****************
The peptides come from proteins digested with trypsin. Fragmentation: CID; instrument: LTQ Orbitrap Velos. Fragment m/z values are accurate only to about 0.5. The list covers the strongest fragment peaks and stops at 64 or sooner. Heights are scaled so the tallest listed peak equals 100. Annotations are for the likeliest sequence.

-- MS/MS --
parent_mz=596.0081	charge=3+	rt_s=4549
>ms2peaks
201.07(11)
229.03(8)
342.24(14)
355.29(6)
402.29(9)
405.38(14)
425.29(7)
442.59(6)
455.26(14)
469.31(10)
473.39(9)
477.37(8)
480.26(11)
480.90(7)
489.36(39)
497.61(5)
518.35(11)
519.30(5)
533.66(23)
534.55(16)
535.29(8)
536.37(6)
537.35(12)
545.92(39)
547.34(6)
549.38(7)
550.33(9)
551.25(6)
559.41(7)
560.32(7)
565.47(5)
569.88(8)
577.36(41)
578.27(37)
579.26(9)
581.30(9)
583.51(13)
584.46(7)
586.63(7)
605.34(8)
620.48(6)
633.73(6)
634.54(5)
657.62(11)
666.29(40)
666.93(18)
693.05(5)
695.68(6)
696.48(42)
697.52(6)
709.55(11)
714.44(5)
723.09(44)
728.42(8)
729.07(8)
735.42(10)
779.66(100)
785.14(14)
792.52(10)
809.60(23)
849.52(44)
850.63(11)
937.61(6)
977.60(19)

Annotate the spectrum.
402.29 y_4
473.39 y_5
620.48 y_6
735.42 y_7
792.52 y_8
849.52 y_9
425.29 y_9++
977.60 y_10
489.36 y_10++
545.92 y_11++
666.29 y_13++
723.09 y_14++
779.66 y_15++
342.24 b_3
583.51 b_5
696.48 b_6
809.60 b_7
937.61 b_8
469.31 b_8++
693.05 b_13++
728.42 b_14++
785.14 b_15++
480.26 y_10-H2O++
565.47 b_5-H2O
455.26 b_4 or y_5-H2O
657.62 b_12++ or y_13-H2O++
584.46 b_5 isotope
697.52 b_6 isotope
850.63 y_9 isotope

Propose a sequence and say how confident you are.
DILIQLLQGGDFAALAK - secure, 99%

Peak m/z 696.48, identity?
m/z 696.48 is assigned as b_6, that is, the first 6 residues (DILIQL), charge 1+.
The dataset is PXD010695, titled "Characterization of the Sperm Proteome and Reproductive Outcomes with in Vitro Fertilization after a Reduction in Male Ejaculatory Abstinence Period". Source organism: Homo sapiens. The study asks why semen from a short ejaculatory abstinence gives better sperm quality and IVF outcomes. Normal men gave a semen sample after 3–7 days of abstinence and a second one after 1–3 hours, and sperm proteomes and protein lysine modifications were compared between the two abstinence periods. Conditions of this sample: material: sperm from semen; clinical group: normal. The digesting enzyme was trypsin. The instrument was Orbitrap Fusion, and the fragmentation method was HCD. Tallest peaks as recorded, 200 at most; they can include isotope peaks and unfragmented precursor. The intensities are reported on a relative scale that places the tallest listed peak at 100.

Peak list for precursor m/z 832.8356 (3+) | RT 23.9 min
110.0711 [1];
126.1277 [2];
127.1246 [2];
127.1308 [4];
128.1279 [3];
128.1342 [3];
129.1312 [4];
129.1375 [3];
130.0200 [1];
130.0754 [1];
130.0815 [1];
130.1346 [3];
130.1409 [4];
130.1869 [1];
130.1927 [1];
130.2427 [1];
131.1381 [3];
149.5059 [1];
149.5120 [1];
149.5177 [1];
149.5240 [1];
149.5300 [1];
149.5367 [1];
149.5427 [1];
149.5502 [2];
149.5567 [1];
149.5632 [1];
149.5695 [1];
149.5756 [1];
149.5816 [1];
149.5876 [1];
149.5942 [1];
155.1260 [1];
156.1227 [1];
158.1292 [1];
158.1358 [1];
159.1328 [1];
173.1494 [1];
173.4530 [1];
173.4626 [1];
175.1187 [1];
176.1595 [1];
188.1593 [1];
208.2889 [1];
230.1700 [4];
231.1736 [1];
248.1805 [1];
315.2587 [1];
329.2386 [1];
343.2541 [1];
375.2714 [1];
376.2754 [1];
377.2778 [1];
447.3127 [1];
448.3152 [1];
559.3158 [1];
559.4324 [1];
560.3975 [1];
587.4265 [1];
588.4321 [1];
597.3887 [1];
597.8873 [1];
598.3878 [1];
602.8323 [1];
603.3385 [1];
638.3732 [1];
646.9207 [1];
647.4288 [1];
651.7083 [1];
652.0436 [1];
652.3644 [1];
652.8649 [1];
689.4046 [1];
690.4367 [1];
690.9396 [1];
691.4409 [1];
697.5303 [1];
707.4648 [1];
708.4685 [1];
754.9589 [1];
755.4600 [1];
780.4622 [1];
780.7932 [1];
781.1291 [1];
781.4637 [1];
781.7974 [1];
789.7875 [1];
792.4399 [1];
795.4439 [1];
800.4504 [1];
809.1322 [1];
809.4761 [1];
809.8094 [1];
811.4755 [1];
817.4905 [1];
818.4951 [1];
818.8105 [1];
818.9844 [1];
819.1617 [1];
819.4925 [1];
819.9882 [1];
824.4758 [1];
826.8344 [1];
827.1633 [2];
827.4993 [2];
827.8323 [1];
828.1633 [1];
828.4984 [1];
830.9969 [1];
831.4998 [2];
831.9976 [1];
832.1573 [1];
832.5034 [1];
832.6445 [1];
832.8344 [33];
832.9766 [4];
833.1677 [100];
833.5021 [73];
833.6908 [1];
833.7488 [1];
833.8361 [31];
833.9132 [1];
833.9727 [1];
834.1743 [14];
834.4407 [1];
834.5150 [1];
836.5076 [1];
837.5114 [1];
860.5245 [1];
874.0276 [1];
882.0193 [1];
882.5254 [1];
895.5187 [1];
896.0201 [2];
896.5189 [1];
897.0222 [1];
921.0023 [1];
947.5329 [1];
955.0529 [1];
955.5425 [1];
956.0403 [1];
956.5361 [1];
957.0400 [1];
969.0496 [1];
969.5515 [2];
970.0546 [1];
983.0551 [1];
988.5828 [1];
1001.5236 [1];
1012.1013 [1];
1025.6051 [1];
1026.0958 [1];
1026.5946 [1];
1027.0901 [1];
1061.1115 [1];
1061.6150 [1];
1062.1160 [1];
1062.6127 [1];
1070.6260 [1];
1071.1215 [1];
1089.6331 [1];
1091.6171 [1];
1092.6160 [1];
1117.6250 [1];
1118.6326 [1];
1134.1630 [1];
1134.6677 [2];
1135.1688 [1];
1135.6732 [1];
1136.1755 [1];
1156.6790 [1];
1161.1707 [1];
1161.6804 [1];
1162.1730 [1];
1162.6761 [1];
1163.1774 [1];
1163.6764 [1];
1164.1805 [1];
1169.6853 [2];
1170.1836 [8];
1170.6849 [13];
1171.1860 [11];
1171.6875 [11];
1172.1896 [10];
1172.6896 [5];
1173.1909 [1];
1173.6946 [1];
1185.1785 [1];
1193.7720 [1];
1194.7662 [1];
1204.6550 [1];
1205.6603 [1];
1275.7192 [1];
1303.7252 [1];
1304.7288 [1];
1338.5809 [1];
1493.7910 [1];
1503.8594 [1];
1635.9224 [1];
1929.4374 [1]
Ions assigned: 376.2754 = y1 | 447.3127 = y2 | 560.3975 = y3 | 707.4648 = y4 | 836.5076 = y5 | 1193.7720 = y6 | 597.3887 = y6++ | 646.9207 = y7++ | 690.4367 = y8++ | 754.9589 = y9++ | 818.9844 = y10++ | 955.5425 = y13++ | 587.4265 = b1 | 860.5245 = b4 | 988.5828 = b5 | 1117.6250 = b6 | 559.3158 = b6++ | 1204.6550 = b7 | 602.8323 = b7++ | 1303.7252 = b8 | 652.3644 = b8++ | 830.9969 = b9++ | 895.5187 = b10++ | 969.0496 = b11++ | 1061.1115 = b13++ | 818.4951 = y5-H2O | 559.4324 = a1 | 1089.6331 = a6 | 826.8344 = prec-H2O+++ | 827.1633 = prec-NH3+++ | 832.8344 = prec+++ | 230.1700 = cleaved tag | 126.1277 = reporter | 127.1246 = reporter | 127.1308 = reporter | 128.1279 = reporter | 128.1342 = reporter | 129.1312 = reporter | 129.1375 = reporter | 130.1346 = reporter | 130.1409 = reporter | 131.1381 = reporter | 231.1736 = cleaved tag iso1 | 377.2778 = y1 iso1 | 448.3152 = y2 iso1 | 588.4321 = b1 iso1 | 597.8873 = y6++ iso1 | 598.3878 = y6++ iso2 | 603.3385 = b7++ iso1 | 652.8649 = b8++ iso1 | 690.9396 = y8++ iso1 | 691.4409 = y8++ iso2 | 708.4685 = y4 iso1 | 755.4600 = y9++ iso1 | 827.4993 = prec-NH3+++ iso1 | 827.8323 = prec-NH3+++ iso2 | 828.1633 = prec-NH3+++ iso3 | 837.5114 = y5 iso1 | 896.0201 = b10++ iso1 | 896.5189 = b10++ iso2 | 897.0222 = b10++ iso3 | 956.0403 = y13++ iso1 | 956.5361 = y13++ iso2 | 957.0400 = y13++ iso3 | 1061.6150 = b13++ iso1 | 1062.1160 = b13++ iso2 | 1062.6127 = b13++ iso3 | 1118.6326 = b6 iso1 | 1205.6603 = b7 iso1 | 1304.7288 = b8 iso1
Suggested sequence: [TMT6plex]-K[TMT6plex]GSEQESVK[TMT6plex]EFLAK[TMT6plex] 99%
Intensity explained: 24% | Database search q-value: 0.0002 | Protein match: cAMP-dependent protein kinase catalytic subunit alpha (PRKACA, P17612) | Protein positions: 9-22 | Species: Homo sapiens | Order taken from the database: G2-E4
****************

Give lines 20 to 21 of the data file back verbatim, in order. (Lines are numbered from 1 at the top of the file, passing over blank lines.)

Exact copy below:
497.61(5)
518.35(11)